KATHMANDU, Nov 19: With winter approaching and power generation of run-of-the-river plants falling, the Nepal Electricity Authority (NEA) has appealed the general public to not use energy intensive equipment during morning and evening peak hours.
Electricity demand peaks from 5:00 to 8:00 in the morning and 5:30 to 8:30 in the evening, according to NEA.
Issuing a public notice, the power utility has asked general public to avoid use of equipment like washing machine, water pump, geyser and iron, among others during peak hour.
NEA issued the public notice on the back of significant reduction in power cuts throughout the country new managing director Kulman Ghising assumed office.
Brajbhusan Chaudhary, director of NEA, said that general public can help NEA's bid to eradicate power cuts altogether by becoming energy austere. “If people become more energy-efficient, they will not have to face power cuts,” Chaudhary added.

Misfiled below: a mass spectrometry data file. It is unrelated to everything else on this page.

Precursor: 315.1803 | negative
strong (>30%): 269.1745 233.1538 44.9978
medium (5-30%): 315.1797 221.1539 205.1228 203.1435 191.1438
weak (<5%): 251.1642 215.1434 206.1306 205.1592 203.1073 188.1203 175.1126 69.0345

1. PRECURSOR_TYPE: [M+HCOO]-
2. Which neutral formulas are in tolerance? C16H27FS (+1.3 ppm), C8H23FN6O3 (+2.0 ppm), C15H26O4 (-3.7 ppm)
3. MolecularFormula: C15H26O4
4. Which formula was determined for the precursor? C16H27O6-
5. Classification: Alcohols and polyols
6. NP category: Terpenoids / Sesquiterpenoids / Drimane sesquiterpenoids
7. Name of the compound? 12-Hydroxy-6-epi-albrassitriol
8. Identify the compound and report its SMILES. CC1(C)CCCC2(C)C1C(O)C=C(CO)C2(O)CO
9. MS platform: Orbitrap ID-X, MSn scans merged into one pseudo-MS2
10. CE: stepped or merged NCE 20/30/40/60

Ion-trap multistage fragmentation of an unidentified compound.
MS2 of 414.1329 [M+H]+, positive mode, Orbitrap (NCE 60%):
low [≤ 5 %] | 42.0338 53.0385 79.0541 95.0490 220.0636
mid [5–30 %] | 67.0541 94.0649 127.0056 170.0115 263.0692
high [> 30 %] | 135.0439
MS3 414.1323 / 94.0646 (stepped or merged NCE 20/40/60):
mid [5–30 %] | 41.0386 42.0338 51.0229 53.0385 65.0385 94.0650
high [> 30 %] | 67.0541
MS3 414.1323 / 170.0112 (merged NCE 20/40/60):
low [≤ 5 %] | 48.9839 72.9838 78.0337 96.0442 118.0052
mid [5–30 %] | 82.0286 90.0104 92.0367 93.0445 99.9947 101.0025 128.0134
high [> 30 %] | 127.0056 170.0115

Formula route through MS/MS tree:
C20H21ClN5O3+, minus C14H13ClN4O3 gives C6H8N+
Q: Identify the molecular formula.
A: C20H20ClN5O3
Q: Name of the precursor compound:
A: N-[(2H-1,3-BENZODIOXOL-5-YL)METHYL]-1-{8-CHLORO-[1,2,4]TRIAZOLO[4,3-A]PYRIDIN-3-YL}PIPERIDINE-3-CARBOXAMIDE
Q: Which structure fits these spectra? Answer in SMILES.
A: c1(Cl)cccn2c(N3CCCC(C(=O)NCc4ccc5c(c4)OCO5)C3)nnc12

NEA also has appealed to the public to inform its offices if they have information about power theft. The power utility has already tip-off rewards.
Chaudhary also said that consumers also can help NEA by using energy-efficient bulbs in their homes and offices.
LED bulbs are more efficient than the traditional bulbs and tube lights.
Energy demand fluctuates with the consumer behavior in terms of energy consumption.
According to NEA, the peak hour demand is at around 1300 MW while the lowest demand is around 400 MW at the midnight. The peak load demand in the Kathmandu Valley is 300 MW. It decreases to 200 MW during daytime.
Chief of NEA's Load Dispatch Center, Bishnu Prasad Shrestha, said that though river discharge has started to dwindle, no effect has been seen in power generation except the Madhya Marsyangdi Hydropower Project. The Lamjung-based project's generation has come down to 60 MW from the installed capacity of 70 MW.
To provide uninterrupted power supply during evening peak hours, NEA has prohibited industries from operating between 4.30 pm and 8:30 pm. Energy Expert Amrit Man Nakarmi said that NEA's appeal makes sense as using more electricity at the time of high demand may lead to trip and also darkness. "Public should welcome NEA's appeal and help it to eradicate power cuts, added Nakarmi.
The demand-side management has worked wonders to supply electricity round the clock particularly in the Kathmandu Valley.